Mr Blake: Can we move to June ‘99 and look at FUJ00058183. By June ‘99, a core part of the original plan, the benefit payment card, had been scrapped and this is an ICL report. I don’t think you would have seen it necessarily at the time? No.

Can we look at page 8 of that document, please. Can we look at the final two bullet points on page 8. So this is ICL reporting:

“To date POCL have refused to enter into any discussions with us about new business development plans and programmes and this is likely to be the position until we are through Codification and Acceptance.

“Although we are now some six weeks into the new contract arrangements POCL continue to remain negative and critical towards the programme and have not yet got over their bitterness on the way they have been treated within the public sector, for which unfortunately they continue to hold us partially to blame. We have to work at this as we make progress with the commercial, financial and programme matters in order to find a more positive and long-term relationship.”

Is your recollection that business development plans had been put on hold at that stage?

Anthony Roberts: Yes, because I think we did not have a view yet about whether we would want to continue to work with ICL after they’d completed the contract and the contract, I think, ran through to about 2005. I don’t agree with the second paragraph quite so much. I’d seen this word “bitterness” used somewhere else. As a board, we were fair heavily hacked off about the way that this had been handled but it was a business decision. I don’t think bitterness really covers it, certainly in our terms. Whether that was from some of the people who had been up to their ears in dealing with all this in the programme, maybe so.

What I think we were thinking at the time was “Let’s get this done”. We did have views we started to develop in more detail about how we would use the system after it had been accepted and after it had been put in fully. At that stage, I can well understand why ICL wanted to know about this because they liked to be first in the frame for any development beyond that that might occur, whether that’s in banking or whether it’s in Government Gateway or whatever.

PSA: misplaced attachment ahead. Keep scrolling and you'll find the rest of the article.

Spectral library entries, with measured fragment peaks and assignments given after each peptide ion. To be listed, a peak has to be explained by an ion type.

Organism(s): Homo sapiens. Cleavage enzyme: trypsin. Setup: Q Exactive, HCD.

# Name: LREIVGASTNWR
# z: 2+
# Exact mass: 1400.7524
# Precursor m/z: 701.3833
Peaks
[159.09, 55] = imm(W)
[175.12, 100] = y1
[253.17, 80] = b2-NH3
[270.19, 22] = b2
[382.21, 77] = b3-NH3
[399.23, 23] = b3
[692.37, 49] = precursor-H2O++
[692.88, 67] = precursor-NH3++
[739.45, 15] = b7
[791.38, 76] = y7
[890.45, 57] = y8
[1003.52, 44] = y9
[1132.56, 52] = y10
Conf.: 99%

Our view, at that stage, was, not surprisingly after everything that had happened, we weren’t yet prepared to talk to them about future possibilities beyond delivering the contract. I think it’s fair, afterwards, to say that this eased and as we got further and nearer to the time when the system was accepted I think there were then more discussions starting. So I think this was very much at a point in time where we’d had to go down this revised route that Government wanted and there was doubtless something that was flowing over to that into the relationship with ICL.

Mr Blake: By that stage, by the benefits card system not being brought forward, presumably one of the reasons for that was significant delays in the project.

Anthony Roberts: Yes. I think in the minds of DSS it was and I can understand it from their point of view. Their view was they were paying more than they should have done, a view we didn’t accept, but that was their view – “We’re paying more than we should have done for transactions at post offices” – and that had been a view which had gone for many, many years.

The route that we’d taken with, at the start, their agreement was the benefit card. This is – my view and perception of the time is that this was a good reason, a sensible reason, from their point of view, not to continue with that card and one of the things that we didn’t know at the time that this was being discussed was whether that would have meant an immediate move to Automated Credit Transfer and, therefore, a pretty immediate loss of business, or whether that would come later. That was clarified a bit later on.

But I do think that it was more to do with the fact that they saw, for obvious reasons, a way out of this project and not going down the benefit card route.

Mr Blake: Do you not think that there was at least some damage at that time to the relationship with ICL?

Anthony Roberts: Yes, there would have been, in a strange sort of way, because what had sparked all this off had been the fact that ICL, I think, were – they were having to deal with something in their accounts which was around £250,000, some problem, and, therefore – and quite rightly in my view – they were saying “This has got to be sorted other by this date”.

The sorting out ended up with a decision by government which we had great difficulty in accepting but then, in the end, decided to accept and, of course, for a short period, maybe for a longer period at different levels, this would have meant “You guys have put us in a position”, ICL, “where this has brought this to a head in a way we’re not happy with”.